On Sunday, Pope Francis will canonize Mother Teresa, who will be known as St. Teresa of Calcutta. It would probably be impossible to come up with a modern man or woman who better fits the world’s understanding of saintliness.

Her spare, wiry figure, her white sari with its blue stripes: These became icons of radical self-giving. Her life was a long and moving illustration of the relationship between Christianity and poverty. This is a relationship Pope Francis himself embraces and understands, famously remarking how he longs for a “poor church for the poor.”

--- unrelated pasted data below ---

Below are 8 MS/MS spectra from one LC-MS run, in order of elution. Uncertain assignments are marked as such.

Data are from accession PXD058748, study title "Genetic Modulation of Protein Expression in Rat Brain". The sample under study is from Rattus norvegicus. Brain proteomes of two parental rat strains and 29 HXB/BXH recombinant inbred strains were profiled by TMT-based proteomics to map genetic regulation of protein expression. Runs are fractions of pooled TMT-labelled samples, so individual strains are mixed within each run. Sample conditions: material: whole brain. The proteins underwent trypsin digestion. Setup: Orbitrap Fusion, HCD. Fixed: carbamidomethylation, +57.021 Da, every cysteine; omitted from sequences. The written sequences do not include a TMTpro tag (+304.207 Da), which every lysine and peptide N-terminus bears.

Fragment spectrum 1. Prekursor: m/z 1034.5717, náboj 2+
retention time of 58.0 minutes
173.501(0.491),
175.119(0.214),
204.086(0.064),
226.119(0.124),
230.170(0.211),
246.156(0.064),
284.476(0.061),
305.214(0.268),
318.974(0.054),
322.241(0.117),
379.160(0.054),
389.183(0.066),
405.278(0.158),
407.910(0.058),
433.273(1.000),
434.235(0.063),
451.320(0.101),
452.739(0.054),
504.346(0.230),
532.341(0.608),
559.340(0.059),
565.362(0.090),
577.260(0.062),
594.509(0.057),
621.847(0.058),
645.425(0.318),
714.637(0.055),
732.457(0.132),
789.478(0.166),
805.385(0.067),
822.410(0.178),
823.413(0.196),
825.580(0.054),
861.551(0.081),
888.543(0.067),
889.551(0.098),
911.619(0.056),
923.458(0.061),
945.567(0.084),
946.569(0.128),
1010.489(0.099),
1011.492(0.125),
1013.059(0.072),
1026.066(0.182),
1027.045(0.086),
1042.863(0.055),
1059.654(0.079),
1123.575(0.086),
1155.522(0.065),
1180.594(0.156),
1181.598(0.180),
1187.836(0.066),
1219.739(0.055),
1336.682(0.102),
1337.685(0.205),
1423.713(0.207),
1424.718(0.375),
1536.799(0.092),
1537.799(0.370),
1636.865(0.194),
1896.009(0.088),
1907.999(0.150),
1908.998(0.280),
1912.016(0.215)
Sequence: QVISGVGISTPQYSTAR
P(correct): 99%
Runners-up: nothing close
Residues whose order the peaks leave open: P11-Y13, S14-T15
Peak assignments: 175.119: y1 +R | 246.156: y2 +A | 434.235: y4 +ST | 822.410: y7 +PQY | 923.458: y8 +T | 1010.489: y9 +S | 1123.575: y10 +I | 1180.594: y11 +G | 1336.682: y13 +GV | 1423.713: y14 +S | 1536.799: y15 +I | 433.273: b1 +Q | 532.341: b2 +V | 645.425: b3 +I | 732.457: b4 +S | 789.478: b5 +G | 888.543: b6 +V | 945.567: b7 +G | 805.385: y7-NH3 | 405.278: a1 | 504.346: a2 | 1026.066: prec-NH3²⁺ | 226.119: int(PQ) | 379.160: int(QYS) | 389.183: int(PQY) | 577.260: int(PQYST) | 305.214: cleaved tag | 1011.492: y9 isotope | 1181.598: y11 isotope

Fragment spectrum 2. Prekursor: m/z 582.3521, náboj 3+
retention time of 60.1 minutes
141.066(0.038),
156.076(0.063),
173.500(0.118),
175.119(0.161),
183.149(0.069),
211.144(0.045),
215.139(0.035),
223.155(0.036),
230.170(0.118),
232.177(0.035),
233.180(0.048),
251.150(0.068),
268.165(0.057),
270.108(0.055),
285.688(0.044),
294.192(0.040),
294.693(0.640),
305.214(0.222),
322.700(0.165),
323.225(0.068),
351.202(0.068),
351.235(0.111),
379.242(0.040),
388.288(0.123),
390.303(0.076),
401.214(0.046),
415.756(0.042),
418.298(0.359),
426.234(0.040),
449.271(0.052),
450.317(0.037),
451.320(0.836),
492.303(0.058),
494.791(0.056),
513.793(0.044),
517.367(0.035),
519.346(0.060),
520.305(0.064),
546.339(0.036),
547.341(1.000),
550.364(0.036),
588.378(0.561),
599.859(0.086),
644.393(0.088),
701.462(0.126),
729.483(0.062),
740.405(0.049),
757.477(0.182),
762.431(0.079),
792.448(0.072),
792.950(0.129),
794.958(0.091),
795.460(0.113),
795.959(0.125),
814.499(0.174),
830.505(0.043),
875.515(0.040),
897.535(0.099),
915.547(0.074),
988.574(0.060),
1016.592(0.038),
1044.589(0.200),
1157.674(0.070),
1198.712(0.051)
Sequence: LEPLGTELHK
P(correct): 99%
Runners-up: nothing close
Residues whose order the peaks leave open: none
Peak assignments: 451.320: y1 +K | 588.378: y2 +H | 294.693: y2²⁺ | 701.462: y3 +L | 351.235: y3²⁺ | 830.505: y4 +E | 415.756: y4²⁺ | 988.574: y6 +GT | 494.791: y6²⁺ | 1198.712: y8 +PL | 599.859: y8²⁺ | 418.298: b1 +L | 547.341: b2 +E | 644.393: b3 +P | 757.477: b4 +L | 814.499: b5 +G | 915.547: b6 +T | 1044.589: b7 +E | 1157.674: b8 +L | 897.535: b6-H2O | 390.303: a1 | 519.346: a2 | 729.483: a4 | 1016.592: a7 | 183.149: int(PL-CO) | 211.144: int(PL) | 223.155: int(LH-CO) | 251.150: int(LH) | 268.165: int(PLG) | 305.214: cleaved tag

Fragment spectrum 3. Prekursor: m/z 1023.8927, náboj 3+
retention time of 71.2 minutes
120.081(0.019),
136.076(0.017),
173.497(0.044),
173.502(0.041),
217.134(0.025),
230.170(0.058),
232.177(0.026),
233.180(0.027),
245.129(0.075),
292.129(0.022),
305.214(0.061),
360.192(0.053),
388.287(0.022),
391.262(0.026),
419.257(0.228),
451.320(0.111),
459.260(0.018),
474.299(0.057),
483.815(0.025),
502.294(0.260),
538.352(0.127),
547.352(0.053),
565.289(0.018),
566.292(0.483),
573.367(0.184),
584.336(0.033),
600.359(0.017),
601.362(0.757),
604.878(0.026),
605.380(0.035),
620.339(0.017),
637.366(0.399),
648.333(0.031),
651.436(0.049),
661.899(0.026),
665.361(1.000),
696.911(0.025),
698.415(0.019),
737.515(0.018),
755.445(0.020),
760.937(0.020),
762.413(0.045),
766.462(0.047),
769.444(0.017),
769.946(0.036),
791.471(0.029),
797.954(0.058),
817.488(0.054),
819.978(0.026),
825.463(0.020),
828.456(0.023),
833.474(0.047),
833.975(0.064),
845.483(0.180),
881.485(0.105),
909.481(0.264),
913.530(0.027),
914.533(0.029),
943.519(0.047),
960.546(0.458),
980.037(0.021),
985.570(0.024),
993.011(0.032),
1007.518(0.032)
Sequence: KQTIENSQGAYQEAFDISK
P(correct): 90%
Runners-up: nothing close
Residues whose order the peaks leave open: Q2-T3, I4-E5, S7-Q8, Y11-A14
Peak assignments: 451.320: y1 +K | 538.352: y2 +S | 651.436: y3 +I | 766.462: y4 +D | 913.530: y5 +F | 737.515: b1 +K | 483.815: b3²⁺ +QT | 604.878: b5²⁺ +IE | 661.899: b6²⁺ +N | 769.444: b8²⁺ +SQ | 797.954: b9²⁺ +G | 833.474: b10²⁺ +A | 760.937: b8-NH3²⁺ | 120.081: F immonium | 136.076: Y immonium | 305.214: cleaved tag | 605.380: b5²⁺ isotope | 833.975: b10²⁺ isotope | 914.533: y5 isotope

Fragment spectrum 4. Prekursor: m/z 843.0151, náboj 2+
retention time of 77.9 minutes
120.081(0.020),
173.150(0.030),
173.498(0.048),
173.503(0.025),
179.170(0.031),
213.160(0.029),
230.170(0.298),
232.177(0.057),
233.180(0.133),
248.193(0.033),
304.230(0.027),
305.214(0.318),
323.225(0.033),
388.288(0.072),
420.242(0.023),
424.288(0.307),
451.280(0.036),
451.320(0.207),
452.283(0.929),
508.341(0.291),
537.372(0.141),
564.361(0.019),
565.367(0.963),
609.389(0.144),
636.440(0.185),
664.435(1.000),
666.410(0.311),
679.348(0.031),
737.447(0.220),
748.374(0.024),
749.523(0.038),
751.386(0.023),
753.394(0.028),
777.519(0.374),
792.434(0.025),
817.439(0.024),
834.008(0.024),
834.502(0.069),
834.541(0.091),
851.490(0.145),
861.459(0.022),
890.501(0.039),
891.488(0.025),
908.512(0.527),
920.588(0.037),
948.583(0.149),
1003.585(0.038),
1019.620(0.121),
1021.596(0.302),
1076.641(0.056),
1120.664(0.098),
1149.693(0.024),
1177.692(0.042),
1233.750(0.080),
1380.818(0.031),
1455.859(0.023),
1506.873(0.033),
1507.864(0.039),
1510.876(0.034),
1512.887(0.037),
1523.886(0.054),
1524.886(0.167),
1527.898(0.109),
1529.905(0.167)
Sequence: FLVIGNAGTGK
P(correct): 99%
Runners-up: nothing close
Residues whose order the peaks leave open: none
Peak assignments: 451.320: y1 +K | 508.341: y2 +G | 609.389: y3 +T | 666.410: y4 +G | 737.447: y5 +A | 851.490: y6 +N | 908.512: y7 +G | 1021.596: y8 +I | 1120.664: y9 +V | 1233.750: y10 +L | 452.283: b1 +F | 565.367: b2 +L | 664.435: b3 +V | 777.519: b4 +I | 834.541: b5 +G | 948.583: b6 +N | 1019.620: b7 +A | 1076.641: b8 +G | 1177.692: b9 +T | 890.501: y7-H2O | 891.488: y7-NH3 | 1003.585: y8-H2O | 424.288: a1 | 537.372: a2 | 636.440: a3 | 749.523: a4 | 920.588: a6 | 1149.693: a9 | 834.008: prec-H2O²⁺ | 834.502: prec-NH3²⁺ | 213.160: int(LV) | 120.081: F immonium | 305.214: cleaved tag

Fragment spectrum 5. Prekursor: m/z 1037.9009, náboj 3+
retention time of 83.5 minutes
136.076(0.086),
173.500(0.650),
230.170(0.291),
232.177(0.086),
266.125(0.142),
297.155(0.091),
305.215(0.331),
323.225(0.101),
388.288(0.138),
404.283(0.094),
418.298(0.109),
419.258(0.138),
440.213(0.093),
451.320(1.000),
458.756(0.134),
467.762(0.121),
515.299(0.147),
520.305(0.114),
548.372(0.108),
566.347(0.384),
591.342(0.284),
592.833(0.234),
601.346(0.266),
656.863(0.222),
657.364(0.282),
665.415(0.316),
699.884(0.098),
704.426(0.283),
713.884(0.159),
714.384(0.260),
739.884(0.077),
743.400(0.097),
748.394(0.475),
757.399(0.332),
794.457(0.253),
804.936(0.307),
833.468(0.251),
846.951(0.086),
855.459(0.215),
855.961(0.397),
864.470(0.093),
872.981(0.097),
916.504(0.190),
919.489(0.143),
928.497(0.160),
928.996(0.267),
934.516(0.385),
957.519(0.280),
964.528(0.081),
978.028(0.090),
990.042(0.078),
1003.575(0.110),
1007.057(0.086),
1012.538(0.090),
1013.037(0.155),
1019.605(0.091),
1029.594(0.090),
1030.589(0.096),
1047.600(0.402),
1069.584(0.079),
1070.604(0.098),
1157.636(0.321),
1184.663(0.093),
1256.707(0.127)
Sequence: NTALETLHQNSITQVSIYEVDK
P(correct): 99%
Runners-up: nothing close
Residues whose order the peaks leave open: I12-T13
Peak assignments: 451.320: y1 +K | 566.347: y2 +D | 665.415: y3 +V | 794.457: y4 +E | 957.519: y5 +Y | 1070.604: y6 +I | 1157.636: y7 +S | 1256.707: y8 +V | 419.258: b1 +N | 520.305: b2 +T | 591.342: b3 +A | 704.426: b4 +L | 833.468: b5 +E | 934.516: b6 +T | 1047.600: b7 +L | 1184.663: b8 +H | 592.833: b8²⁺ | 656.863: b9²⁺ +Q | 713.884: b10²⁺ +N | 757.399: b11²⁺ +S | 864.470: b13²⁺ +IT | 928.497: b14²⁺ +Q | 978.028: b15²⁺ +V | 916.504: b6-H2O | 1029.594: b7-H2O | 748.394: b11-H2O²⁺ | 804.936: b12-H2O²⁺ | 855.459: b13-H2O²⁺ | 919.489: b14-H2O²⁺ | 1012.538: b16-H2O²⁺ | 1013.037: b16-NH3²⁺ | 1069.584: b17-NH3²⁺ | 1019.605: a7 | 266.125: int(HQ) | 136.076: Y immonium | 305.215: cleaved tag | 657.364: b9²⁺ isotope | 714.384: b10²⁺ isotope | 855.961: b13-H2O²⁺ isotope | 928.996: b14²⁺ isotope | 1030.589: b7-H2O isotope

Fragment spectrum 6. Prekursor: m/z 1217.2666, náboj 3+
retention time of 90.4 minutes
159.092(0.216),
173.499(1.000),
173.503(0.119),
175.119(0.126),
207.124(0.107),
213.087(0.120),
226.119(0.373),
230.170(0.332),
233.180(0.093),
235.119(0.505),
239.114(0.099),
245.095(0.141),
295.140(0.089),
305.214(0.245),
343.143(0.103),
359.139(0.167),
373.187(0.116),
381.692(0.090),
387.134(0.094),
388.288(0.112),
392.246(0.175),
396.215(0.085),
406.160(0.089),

Focusing on the Christian meaning of poverty renders Mother Teresa a more complex figure than the one of popular imagination. Mother Teresa fought against poverty, going out into filthy streets to serve the destitute, but also embraced it in her own life, giving up all her material goods and physical comfort. Her understanding of poverty and her relationship to poverty were much more subtle than most people comprehend.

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